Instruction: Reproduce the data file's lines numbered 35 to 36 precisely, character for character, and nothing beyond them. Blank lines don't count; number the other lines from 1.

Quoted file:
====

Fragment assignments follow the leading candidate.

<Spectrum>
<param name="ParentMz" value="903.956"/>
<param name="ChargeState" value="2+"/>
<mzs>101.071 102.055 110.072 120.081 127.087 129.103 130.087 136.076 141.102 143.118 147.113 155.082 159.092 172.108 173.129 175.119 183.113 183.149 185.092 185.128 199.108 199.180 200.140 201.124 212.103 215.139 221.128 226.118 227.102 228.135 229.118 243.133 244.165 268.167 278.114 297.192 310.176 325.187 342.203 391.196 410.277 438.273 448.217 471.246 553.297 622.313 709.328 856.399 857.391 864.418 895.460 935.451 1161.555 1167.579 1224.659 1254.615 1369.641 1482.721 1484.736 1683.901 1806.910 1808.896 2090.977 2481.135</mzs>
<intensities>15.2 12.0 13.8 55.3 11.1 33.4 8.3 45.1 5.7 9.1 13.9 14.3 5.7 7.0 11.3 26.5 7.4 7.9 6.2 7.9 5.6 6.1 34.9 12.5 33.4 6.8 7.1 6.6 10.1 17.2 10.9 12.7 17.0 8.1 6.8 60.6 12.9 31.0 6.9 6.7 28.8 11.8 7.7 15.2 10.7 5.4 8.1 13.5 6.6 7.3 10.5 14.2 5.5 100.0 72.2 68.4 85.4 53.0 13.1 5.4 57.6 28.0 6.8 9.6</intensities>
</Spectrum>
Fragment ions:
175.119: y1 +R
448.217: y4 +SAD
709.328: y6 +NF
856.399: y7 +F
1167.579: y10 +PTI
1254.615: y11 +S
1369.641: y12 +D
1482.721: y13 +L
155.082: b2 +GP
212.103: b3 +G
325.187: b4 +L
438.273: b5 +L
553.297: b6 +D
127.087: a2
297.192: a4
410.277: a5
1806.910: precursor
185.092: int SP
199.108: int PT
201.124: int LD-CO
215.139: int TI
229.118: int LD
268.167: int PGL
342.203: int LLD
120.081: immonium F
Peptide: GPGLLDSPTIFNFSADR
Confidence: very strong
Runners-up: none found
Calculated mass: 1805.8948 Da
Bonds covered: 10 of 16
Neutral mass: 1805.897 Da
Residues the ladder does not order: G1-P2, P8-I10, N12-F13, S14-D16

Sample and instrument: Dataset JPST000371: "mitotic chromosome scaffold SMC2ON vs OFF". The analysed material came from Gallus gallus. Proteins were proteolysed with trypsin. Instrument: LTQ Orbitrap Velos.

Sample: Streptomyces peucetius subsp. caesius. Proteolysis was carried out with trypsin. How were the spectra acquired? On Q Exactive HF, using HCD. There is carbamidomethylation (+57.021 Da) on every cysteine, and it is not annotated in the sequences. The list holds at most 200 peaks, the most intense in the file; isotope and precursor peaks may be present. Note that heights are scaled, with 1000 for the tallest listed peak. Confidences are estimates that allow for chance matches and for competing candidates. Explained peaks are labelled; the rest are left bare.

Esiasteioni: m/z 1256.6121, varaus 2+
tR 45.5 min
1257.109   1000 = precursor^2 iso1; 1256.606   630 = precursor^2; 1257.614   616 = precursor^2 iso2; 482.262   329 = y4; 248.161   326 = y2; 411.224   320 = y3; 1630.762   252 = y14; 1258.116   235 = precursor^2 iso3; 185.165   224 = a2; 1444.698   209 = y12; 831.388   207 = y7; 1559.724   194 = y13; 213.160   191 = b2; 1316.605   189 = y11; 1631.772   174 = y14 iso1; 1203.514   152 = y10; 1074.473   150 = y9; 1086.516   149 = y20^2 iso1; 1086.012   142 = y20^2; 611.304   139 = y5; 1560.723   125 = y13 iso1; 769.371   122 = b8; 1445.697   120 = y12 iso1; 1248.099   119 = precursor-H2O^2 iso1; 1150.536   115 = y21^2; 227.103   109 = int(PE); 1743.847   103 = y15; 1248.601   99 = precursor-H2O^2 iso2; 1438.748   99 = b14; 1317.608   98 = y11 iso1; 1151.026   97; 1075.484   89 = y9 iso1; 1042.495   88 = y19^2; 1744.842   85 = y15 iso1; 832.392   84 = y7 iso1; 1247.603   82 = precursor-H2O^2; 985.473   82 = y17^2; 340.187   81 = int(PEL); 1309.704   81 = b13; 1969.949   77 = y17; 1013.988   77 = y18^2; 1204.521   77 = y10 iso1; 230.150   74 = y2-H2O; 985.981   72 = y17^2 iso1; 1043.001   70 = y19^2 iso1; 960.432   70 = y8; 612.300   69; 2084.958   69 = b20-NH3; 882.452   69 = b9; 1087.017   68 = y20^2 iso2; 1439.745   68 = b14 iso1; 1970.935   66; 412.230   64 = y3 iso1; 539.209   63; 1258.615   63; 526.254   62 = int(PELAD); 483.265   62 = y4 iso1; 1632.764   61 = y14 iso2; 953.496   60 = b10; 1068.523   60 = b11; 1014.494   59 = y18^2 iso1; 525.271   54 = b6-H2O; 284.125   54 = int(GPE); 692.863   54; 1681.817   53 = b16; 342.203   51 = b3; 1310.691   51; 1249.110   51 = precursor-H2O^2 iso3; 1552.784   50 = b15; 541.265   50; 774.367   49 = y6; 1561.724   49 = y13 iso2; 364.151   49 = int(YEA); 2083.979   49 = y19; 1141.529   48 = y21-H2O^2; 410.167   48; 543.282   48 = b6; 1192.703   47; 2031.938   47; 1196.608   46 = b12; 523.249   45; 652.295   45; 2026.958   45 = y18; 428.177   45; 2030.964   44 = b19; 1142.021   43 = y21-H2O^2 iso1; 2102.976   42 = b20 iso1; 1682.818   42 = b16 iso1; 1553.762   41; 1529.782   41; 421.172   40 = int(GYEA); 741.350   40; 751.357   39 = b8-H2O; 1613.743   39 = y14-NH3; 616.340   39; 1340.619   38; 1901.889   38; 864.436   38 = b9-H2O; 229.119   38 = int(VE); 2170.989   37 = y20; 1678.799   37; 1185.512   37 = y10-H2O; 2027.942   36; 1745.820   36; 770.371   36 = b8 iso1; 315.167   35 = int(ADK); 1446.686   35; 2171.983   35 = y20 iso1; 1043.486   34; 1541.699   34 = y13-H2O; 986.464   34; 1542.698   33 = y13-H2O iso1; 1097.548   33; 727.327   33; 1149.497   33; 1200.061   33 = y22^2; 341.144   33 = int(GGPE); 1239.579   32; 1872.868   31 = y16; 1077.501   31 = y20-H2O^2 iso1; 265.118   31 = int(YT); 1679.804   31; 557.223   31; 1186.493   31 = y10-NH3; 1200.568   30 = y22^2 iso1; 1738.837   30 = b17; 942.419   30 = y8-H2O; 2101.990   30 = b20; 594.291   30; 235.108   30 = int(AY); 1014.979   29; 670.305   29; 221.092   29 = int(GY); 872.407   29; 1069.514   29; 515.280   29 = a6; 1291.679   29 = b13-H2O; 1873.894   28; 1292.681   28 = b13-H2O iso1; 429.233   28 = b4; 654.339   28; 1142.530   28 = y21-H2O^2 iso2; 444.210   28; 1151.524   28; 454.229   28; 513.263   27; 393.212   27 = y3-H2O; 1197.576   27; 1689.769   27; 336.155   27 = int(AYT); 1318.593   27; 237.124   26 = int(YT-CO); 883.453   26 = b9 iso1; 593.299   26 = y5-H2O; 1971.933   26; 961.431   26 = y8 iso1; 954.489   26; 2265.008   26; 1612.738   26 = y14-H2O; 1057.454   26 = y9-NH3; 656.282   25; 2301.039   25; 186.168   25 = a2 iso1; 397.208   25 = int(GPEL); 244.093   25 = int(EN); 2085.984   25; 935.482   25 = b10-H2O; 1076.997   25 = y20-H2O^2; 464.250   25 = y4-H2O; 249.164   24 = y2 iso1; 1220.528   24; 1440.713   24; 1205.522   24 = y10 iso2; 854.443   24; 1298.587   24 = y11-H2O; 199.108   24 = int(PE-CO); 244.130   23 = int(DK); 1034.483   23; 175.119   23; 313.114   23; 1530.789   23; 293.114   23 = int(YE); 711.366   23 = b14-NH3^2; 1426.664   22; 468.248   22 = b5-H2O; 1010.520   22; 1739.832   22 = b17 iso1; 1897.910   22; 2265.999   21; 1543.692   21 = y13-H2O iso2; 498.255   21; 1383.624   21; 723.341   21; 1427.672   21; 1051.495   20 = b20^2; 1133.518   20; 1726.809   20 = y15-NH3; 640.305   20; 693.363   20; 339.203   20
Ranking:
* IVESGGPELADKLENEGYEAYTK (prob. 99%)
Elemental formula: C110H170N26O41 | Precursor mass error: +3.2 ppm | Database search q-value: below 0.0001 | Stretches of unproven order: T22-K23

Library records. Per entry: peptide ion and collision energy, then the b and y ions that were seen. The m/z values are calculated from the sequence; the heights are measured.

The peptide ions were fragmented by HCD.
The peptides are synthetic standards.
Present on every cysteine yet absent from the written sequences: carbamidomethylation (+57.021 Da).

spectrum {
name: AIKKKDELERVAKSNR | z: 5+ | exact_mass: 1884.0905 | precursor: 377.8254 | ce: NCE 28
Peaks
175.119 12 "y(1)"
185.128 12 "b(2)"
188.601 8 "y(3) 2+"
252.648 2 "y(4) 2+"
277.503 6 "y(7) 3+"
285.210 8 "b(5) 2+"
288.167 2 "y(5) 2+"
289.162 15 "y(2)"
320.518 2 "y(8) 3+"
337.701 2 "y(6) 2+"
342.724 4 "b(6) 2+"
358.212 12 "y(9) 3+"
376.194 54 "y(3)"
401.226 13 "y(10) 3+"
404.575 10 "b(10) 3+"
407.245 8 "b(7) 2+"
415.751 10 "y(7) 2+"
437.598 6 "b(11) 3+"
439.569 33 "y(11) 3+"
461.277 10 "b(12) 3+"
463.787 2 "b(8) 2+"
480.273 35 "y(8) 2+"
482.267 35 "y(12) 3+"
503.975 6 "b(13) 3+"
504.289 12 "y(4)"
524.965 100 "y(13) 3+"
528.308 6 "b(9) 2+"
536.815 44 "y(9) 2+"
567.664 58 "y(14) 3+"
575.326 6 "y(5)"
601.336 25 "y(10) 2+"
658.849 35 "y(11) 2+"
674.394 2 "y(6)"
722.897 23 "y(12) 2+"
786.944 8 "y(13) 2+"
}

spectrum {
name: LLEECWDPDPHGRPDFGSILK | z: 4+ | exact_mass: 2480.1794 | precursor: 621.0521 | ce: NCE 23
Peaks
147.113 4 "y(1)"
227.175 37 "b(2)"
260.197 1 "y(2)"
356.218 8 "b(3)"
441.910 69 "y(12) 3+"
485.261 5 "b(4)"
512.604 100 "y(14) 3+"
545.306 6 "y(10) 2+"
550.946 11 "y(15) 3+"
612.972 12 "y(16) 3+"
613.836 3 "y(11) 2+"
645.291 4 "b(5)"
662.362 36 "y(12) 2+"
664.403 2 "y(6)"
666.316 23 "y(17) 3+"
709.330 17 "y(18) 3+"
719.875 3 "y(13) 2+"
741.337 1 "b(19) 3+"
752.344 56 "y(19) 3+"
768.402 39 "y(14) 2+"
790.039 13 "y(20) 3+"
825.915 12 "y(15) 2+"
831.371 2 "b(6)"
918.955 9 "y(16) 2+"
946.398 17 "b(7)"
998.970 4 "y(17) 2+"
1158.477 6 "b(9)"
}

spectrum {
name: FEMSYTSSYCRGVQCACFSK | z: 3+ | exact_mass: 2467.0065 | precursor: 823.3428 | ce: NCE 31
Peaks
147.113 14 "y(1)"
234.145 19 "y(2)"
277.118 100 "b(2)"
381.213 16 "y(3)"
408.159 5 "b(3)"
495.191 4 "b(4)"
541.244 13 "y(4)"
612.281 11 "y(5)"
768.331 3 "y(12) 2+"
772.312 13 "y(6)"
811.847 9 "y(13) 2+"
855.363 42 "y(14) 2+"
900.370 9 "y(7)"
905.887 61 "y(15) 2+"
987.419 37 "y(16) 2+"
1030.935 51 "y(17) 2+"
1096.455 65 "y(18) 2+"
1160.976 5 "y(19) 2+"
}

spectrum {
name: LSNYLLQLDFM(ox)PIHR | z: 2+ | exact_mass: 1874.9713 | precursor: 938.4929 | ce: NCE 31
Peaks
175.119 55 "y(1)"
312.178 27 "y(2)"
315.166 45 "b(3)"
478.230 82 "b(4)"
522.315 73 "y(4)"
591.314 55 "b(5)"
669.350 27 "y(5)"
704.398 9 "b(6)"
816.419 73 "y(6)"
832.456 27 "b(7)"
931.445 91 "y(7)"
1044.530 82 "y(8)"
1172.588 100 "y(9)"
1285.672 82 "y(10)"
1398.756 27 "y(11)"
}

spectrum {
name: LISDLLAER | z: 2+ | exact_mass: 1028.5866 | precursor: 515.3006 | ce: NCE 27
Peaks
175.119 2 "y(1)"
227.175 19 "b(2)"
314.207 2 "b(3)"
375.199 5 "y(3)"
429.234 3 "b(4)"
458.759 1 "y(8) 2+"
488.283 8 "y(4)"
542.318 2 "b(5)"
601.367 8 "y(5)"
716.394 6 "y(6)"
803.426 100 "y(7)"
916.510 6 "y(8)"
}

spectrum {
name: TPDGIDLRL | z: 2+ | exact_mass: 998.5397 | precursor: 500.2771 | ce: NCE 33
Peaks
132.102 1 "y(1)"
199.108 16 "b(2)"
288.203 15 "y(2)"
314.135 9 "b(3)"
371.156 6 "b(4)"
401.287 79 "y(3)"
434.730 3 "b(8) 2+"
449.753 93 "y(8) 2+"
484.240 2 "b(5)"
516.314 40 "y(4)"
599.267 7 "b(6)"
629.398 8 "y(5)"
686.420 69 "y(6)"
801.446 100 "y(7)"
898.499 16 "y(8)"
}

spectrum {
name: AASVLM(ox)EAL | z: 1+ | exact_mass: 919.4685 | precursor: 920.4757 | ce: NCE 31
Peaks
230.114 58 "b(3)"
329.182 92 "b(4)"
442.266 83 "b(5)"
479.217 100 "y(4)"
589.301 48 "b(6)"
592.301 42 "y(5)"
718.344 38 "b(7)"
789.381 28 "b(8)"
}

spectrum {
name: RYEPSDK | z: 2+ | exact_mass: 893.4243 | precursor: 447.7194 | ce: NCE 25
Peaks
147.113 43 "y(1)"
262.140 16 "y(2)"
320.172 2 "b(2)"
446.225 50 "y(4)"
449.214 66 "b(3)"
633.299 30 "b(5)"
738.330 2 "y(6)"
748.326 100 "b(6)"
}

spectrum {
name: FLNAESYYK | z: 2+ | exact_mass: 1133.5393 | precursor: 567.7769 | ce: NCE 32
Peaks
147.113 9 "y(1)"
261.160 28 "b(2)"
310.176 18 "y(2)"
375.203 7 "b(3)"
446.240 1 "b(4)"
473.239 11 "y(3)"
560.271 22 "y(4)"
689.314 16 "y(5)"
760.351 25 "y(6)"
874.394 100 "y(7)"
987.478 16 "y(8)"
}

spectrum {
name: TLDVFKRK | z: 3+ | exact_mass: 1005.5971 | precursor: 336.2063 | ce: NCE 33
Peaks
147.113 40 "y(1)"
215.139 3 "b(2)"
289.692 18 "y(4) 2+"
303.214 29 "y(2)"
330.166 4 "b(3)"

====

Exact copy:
Confidence: very strong
Runners-up: none found